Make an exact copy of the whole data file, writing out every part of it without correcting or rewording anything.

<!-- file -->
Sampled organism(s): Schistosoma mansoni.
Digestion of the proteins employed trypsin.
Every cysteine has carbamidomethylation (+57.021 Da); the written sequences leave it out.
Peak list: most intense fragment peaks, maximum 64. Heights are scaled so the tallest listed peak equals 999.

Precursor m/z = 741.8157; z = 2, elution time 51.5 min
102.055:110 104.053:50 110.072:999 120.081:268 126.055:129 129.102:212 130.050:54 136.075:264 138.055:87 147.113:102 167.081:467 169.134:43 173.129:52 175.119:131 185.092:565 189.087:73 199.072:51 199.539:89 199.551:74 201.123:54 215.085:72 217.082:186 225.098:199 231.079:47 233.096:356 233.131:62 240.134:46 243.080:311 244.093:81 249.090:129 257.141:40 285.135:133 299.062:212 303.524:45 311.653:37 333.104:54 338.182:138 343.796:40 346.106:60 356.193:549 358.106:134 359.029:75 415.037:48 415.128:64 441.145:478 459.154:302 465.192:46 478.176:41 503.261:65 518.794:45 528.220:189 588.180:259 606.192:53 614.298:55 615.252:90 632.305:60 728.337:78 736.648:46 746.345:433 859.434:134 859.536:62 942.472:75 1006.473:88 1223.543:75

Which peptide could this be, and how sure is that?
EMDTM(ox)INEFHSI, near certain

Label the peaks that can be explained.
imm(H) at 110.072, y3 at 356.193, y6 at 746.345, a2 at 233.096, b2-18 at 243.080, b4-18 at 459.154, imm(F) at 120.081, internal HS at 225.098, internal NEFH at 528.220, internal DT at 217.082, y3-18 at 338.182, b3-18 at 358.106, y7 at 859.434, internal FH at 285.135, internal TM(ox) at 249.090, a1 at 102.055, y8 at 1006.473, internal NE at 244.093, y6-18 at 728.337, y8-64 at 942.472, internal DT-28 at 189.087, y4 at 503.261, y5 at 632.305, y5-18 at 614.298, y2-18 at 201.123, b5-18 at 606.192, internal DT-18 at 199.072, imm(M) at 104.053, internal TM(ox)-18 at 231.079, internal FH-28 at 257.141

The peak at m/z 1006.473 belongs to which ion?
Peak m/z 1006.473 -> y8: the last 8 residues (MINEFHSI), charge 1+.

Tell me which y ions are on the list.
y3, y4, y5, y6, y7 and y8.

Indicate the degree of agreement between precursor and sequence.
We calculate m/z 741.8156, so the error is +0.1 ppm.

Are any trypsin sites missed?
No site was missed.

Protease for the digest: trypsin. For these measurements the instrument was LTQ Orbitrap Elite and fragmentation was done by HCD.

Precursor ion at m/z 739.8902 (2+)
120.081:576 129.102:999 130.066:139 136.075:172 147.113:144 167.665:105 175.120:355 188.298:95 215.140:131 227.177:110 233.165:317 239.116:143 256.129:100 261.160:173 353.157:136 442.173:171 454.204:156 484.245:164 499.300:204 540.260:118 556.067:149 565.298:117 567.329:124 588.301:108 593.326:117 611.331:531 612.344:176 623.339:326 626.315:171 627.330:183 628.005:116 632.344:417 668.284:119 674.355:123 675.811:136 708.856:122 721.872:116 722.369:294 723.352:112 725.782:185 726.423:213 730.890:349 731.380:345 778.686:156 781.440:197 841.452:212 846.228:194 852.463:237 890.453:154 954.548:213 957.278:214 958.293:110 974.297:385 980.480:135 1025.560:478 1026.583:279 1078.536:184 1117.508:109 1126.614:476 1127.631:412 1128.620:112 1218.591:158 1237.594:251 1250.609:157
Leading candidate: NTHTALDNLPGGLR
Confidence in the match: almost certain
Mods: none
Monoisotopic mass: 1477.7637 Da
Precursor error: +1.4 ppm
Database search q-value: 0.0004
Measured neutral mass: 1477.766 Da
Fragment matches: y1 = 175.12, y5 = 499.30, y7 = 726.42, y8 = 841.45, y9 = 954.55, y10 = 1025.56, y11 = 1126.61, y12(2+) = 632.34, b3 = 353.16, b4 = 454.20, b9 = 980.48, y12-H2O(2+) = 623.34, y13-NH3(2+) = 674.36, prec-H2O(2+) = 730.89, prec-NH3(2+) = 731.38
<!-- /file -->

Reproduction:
Sampled organism(s): Schistosoma mansoni.
Digestion of the proteins employed trypsin.
Every cysteine has carbamidomethylation (+57.021 Da); the written sequences leave it out.
Peak list: most intense fragment peaks, maximum 64. Heights are scaled so the tallest listed peak equals 999.

Precursor m/z = 741.8157; z = 2, elution time 51.5 min
102.055:110 104.053:50 110.072:999 120.081:268 126.055:129 129.102:212 130.050:54 136.075:264 138.055:87 147.113:102 167.081:467 169.134:43 173.129:52 175.119:131 185.092:565 189.087:73 199.072:51 199.539:89 199.551:74 201.123:54 215.085:72 217.082:186 225.098:199 231.079:47 233.096:356 233.131:62 240.134:46 243.080:311 244.093:81 249.090:129 257.141:40 285.135:133 299.062:212 303.524:45 311.653:37 333.104:54 338.182:138 343.796:40 346.106:60 356.193:549 358.106:134 359.029:75 415.037:48 415.128:64 441.145:478 459.154:302 465.192:46 478.176:41 503.261:65 518.794:45 528.220:189 588.180:259 606.192:53 614.298:55 615.252:90 632.305:60 728.337:78 736.648:46 746.345:433 859.434:134 859.536:62 942.472:75 1006.473:88 1223.543:75

Which peptide could this be, and how sure is that?
EMDTM(ox)INEFHSI, near certain

Label the peaks that can be explained.
imm(H) at 110.072, y3 at 356.193, y6 at 746.345, a2 at 233.096, b2-18 at 243.080, b4-18 at 459.154, imm(F) at 120.081, internal HS at 225.098, internal NEFH at 528.220, internal DT at 217.082, y3-18 at 338.182, b3-18 at 358.106, y7 at 859.434, internal FH at 285.135, internal TM(ox) at 249.090, a1 at 102.055, y8 at 1006.473, internal NE at 244.093, y6-18 at 728.337, y8-64 at 942.472, internal DT-28 at 189.087, y4 at 503.261, y5 at 632.305, y5-18 at 614.298, y2-18 at 201.123, b5-18 at 606.192, internal DT-18 at 199.072, imm(M) at 104.053, internal TM(ox)-18 at 231.079, internal FH-28 at 257.141

The peak at m/z 1006.473 belongs to which ion?
Peak m/z 1006.473 -> y8: the last 8 residues (MINEFHSI), charge 1+.

Tell me which y ions are on the list.
y3, y4, y5, y6, y7 and y8.

Indicate the degree of agreement between precursor and sequence.
We calculate m/z 741.8156, so the error is +0.1 ppm.

Are any trypsin sites missed?
No site was missed.

Protease for the digest: trypsin. For these measurements the instrument was LTQ Orbitrap Elite and fragmentation was done by HCD.

Precursor ion at m/z 739.8902 (2+)
120.081:576 129.102:999 130.066:139 136.075:172 147.113:144 167.665:105 175.120:355 188.298:95 215.140:131 227.177:110 233.165:317 239.116:143 256.129:100 261.160:173 353.157:136 442.173:171 454.204:156 484.245:164 499.300:204 540.260:118 556.067:149 565.298:117 567.329:124 588.301:108 593.326:117 611.331:531 612.344:176 623.339:326 626.315:171 627.330:183 628.005:116 632.344:417 668.284:119 674.355:123 675.811:136 708.856:122 721.872:116 722.369:294 723.352:112 725.782:185 726.423:213 730.890:349 731.380:345 778.686:156 781.440:197 841.452:212 846.228:194 852.463:237 890.453:154 954.548:213 957.278:214 958.293:110 974.297:385 980.480:135 1025.560:478 1026.583:279 1078.536:184 1117.508:109 1126.614:476 1127.631:412 1128.620:112 1218.591:158 1237.594:251 1250.609:157
Leading candidate: NTHTALDNLPGGLR
Confidence in the match: almost certain
Mods: none
Monoisotopic mass: 1477.7637 Da
Precursor error: +1.4 ppm
Database search q-value: 0.0004
Measured neutral mass: 1477.766 Da
Fragment matches: y1 = 175.12, y5 = 499.30, y7 = 726.42, y8 = 841.45, y9 = 954.55, y10 = 1025.56, y11 = 1126.61, y12(2+) = 632.34, b3 = 353.16, b4 = 454.20, b9 = 980.48, y12-H2O(2+) = 623.34, y13-NH3(2+) = 674.36, prec-H2O(2+) = 730.89, prec-NH3(2+) = 731.38